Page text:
Wednesday, September 1, 2021

Harold Hering Knerr (1882 – 1949)

by Joe Lex

When the comic strip “The Katzenjammer Kids” debuted in William Randolph Hearst’s Sunday supplement for the “New York Journal” on 12 December 1897, it is unlikely that anyone could have predicted that it would still be syndicated in newspapers and magazines 124 years later in 2021.  If you don’t see it in your local newspaper, go to the Comics Kingdom website and, sure enough, there it is.  I checked it today ( 

Harold Hering Knerr, who is interred at West Laurel Hill Cemetery, was its artist for 35 years – from 1914 until his death in 1949.  When you look at his family history, his becoming a cartoonist is probably one of the last things you would expect.  Harold’s father, Dr. Calphenas Brobst “Calvin” Knerr, was a physician who at age 92 was the oldest graduate of Hahnemann Hospital Medical School when he died in 1940.  His uncle Levi Knerr was also a physician trained at Hahnemann.  His brother Bayard, six years his senior, was yet another a physician.  Another brother, Horace, became a metallurgist. 

His mother was Melitta H. Hering, whose father Constantine Hering (1800-1880) was an early proponent of homeopathic medicine in America and a founder of Hahnemann Hospital; in 1834, Constantine had caused quite a stir in his neighborhood when he brought a fir tree from New Jersey into his house at Christmas time and decorated it with fruits, candies, gifts, and candles, just as he had done growing up in Germany.  It is now acknowledged as the first Christmas tree in Pennsylvania.  You can hear more about him in “All Bones Considered: Laurel Hill Stories” podcast #017, “American Medical Fathers, Part 1 (HERE)”

Harold was born in Bryn Mawr in 1882.  After a brief time in public schools, his parents sent him to Episcopal Academy for two years and then to the Pennsylvania Museum and School of Industrial Art, where he discovered, as he said, “I was not Michelangelo.”  PMSIA, also referred to as the School of Applied Art opened in the Centennial year of 1876 as both a museum and teaching institution.  Classes began in a building at 312 North Broad Street, and soon expanded into the old Franklin Institute (now the closed Philadelphia History Museum), at 15 South 7th Street.  In 1893 PMSIA acquired a complex of buildings at Broad & Pine, vacated by the Pennsylvania Institution for the Deaf and Dumb.  In 1938, the two institutions split: the museum became the Philadelphia Museum of Art, and the school stayed the PMSIA.  In 1964, it renamed itself the Philadelphia College of Art.  After further name changes the school is now the University of the Arts.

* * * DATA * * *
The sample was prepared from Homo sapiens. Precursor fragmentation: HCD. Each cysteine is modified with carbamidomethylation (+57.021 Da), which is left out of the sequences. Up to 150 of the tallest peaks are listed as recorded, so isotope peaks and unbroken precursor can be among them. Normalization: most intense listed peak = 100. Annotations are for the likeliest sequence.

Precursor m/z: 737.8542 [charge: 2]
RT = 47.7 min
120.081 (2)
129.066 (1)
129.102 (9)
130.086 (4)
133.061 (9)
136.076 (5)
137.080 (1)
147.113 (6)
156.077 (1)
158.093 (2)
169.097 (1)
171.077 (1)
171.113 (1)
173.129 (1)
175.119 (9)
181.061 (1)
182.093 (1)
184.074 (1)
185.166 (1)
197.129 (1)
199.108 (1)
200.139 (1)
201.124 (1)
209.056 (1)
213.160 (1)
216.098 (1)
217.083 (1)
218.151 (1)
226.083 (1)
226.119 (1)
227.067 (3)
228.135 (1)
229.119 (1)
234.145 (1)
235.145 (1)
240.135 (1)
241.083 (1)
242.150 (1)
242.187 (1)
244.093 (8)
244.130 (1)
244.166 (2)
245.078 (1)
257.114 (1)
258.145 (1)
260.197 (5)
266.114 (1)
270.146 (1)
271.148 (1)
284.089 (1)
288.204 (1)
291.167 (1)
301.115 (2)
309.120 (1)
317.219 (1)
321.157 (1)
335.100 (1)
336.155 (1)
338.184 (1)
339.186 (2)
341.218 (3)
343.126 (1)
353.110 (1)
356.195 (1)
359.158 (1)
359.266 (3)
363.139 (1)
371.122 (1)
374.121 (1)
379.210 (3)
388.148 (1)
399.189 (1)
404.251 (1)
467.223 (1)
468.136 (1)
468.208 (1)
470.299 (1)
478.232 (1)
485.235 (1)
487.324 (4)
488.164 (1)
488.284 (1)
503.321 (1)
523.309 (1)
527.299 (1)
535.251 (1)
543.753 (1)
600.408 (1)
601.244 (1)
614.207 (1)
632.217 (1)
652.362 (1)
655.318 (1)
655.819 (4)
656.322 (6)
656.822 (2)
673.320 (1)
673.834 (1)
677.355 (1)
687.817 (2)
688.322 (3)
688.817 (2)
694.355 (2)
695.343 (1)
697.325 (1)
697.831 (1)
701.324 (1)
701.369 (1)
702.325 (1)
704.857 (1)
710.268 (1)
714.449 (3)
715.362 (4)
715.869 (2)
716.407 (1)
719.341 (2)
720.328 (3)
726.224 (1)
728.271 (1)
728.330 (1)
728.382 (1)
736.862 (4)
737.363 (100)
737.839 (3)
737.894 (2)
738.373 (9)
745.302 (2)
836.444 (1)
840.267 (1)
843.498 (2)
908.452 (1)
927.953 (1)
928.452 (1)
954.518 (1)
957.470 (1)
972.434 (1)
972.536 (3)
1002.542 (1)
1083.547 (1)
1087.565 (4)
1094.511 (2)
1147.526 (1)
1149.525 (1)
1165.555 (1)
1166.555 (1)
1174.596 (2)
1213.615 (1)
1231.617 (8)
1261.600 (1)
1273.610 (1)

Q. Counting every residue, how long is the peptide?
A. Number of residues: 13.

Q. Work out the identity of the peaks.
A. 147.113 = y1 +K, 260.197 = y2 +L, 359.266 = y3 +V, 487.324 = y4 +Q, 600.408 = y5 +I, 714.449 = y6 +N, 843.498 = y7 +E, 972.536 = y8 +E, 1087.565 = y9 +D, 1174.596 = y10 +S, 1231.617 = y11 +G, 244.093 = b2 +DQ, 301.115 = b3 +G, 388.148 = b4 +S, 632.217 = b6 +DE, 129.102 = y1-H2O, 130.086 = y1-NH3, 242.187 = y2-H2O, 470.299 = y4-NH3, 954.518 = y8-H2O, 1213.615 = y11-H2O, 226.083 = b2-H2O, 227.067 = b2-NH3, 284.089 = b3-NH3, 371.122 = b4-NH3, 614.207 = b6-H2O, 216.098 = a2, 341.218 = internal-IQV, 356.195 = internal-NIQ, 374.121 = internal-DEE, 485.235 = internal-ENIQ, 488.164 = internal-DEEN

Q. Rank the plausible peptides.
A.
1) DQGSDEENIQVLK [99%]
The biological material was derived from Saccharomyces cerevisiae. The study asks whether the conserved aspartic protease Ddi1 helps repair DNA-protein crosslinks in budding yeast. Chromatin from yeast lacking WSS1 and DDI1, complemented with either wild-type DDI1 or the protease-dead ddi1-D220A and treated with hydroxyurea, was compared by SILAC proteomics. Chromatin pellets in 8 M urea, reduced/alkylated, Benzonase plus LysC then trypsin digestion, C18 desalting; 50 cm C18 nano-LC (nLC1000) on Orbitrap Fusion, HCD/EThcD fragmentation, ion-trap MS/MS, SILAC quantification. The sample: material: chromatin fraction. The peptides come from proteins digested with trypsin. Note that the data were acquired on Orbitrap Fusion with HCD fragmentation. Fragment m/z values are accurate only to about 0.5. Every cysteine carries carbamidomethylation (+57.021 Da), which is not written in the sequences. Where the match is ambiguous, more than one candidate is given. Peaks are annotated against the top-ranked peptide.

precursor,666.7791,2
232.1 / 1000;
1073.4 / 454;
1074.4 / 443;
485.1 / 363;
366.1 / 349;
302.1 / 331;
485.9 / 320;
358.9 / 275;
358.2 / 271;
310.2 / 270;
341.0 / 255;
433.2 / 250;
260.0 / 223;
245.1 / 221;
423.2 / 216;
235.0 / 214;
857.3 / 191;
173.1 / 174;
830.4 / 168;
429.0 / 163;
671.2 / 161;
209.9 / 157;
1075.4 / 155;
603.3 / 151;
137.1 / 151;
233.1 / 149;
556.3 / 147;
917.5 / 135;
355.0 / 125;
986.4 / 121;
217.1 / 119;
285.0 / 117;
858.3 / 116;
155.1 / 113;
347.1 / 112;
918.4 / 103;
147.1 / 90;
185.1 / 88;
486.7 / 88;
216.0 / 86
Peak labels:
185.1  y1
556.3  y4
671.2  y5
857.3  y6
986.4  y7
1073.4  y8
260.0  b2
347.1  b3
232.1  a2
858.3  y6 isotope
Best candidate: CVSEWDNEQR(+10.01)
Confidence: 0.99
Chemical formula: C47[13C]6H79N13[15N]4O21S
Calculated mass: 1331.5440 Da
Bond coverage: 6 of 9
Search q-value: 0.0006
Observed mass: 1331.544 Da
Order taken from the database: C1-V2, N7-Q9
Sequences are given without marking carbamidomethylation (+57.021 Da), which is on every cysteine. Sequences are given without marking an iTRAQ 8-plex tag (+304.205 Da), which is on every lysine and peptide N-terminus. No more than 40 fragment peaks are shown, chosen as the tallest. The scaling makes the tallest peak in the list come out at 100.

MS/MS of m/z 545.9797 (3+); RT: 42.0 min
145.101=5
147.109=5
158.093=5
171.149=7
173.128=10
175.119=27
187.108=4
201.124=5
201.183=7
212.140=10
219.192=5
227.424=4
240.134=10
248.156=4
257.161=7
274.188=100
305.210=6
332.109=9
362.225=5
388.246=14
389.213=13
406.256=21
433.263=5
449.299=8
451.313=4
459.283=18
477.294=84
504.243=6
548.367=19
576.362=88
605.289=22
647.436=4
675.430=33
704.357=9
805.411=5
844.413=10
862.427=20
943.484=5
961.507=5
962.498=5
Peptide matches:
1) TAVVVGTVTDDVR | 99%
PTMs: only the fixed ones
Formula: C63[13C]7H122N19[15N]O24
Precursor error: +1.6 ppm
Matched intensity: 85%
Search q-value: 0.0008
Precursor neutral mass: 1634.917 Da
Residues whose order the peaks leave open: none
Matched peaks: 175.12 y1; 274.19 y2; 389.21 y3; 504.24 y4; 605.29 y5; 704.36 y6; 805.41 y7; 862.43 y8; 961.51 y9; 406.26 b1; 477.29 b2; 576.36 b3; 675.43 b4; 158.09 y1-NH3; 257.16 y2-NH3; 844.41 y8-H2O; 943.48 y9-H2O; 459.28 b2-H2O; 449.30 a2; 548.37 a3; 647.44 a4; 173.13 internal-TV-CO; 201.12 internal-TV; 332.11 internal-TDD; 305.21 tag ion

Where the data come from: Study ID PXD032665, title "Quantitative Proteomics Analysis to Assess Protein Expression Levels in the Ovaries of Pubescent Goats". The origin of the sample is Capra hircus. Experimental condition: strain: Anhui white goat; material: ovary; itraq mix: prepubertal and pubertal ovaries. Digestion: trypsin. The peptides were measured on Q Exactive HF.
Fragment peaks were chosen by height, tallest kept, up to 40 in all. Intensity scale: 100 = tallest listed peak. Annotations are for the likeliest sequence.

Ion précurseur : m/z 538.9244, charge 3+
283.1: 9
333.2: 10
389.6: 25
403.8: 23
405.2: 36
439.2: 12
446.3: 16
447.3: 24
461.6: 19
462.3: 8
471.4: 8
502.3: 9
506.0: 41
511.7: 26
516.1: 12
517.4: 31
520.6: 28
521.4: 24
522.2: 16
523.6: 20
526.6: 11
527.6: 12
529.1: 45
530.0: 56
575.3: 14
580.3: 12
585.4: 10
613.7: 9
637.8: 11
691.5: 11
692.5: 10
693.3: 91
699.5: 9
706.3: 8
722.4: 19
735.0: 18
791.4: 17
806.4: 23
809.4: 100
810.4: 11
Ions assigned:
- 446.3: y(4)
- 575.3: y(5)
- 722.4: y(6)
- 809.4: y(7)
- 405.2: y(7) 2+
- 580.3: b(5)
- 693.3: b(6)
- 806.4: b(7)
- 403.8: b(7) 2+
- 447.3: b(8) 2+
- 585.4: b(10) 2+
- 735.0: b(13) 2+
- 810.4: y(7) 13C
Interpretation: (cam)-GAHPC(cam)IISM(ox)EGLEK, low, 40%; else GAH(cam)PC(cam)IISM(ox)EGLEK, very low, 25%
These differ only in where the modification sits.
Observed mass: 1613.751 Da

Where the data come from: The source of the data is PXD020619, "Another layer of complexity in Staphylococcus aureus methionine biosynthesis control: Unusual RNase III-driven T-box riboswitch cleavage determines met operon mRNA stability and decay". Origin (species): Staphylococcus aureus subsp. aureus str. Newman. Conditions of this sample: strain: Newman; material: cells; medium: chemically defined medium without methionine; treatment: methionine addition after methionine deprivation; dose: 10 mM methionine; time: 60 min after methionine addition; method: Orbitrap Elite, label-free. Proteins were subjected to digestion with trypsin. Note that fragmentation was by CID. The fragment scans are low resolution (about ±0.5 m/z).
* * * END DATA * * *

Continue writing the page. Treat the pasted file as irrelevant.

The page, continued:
While growing up at the end of the 19th century, Harold decided that he wanted to be an aeronaut – in other words, he wanted to fly before there were airplanes.  When interviewed in 1922, he related “My first experience as an aerialist was on a roof, a hipped affair … the roof was next to my father’s home with a galvanized iron gutter at each of the eaves to catch the rain.  It was fun to sit at the peak of the hip and slide down the slate roof, catching with my heels on the gutter.  I really had two chances before falling the 30 feet to the ground.  If I missed with my heels, as I sometimes did, I could catch with my hands, which I always did.  I never fell.  But I was compelled to stop this childish prank by parental authority.  Grown persons are always interfering with the amusement of children.”

“Then I transferred my talents to the dumb waiter.  I would pull myself up to the top of the house and turn loose, thus getting a swift ride to the bottom of the shaft, accompanied by a terrific bump.  Again my parents became nervous and I was forced to desist.  Then I got a glider.  It was great.”

He talked about how he and his friends had some of the first gliders in the country which they would attach to automobiles by ropes and fly like kites when the autos speeded up.